A few days later, Di Mambro and twelve followers performed a ritual Last Supper. A few days after that, apparent mass suicides and murders were conducted at two villages in Switzerland, and at Morin Heights — 15 inner circle members committed suicide with poison, 30 were killed by bullets or smothering, and 8 others were killed by other causes. Many of the bodies when found were drugged, possibly to prevent the members from objecting. The buildings were then set on fire by timer devices, purportedly as one last symbol of the group's purification. In western Switzerland, 48 members of a sect died in another apparent mass murder-suicide. Many of the victims were found in a secret underground chapel lined with mirrors and other items of Templar symbolism. The bodies were dressed in the order's ceremonial robes and were in a circle, feet together, heads outward, most with plastic bags tied over their heads; they had each been shot in the head. It is believed that the plastic bags were a symbol of the ecological disaster that would befall the human race after the OTS members moved on to Sirius.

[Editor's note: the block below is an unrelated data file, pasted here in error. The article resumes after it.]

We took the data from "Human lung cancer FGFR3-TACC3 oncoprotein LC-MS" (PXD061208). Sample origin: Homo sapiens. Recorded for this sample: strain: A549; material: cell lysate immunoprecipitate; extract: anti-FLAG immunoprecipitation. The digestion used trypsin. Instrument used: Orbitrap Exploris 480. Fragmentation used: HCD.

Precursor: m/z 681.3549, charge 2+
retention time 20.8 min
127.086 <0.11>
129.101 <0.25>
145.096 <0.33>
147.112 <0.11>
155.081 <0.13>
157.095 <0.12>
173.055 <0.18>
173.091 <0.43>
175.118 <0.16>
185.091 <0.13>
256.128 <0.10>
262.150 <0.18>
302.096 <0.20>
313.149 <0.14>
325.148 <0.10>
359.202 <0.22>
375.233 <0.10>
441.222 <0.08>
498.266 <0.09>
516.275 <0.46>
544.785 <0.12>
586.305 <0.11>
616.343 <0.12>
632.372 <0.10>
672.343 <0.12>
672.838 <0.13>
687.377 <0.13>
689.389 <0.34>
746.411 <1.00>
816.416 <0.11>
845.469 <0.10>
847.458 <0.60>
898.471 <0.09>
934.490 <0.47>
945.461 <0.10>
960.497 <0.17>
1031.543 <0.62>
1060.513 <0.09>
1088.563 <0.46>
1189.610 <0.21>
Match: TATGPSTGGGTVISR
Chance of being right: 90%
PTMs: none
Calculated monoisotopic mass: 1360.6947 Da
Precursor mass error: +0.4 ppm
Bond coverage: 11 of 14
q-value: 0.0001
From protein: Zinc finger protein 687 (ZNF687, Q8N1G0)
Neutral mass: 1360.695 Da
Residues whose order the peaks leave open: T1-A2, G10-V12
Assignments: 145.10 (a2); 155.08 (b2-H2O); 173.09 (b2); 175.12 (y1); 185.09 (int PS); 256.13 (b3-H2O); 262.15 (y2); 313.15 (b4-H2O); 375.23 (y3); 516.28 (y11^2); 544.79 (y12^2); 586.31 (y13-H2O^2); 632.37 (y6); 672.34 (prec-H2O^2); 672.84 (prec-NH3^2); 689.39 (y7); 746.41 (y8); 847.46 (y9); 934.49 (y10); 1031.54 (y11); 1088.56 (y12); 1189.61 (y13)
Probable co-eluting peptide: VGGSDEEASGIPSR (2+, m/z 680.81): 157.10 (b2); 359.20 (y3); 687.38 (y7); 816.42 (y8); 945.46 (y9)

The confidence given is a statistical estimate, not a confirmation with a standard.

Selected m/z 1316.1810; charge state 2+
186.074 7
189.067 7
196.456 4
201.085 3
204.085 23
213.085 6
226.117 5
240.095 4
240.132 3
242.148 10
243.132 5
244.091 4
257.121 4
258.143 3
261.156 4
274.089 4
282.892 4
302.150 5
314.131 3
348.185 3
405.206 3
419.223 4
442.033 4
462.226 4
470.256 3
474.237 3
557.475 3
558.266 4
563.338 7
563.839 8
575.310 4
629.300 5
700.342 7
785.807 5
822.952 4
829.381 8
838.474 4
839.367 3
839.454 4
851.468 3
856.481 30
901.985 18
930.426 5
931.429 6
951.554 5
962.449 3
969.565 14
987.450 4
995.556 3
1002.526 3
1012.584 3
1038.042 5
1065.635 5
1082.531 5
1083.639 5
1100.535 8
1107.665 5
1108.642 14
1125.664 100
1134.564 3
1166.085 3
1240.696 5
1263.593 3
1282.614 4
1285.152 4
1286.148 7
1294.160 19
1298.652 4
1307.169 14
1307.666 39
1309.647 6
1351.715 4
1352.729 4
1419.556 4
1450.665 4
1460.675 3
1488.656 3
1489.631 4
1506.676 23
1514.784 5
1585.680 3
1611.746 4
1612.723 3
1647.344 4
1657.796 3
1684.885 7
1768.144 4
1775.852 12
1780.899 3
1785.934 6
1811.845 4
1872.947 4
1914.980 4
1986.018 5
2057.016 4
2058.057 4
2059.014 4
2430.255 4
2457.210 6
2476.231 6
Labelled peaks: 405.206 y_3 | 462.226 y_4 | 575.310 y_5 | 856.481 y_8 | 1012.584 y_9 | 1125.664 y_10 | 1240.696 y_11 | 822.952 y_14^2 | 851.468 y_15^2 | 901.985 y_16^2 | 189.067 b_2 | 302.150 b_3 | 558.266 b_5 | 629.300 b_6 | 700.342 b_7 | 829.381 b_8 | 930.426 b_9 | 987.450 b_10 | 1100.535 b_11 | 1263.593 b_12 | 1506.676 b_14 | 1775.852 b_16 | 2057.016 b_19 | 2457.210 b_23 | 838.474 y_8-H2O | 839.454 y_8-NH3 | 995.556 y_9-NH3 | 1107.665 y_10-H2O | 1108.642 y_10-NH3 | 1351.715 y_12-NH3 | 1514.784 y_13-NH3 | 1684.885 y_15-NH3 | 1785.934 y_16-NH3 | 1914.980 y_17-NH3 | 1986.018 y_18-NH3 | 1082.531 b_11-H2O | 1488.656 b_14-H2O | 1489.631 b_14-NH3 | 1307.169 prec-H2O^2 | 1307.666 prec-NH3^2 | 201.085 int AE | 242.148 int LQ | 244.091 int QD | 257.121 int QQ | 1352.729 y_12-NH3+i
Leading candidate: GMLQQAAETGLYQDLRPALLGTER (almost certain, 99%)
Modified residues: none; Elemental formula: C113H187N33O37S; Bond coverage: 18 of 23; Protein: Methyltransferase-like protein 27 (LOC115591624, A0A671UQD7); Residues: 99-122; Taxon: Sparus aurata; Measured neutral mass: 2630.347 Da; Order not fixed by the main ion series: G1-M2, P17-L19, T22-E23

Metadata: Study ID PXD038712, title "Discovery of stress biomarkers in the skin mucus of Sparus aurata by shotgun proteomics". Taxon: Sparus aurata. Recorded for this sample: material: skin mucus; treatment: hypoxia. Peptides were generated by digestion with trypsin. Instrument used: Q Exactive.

Creativity Movement: "Inferior colored races are our deadly enemies"

    The Creativity Movement is a racialist, and White-supremacist organization that advocates a "White Religion" called Creativity. Though "Anti-Christian" in a contemporary sense, the Creativity Movement is a surrogate of Positive Christianity, and is guided by elements of a pseudo-Christian racial Manichaeanism. The group also denies the Holocaust, embraces racial neo-eugenics with a religious mission that is dedicated to the "survival, expansion and advancement of the White Race exclusively."

    The organization was initially founded as the Church of the Creator by Ben Klassen in early 1973. In the summer of 1993, Klassen committed suicide. It was later led by Matthew F. Hale until his incarceration on January 8, 2003 for plotting with FBI informant Anthony Evola to murder a federal judge. On July 22, 2002, two members of the organization were found guilty in federal court of plotting to blow up Jewish and Black landmarks around Boston, in what prosecutors said was a scheme to spark a "racial holy war."

    Some of the "16 Commandments of Creativity":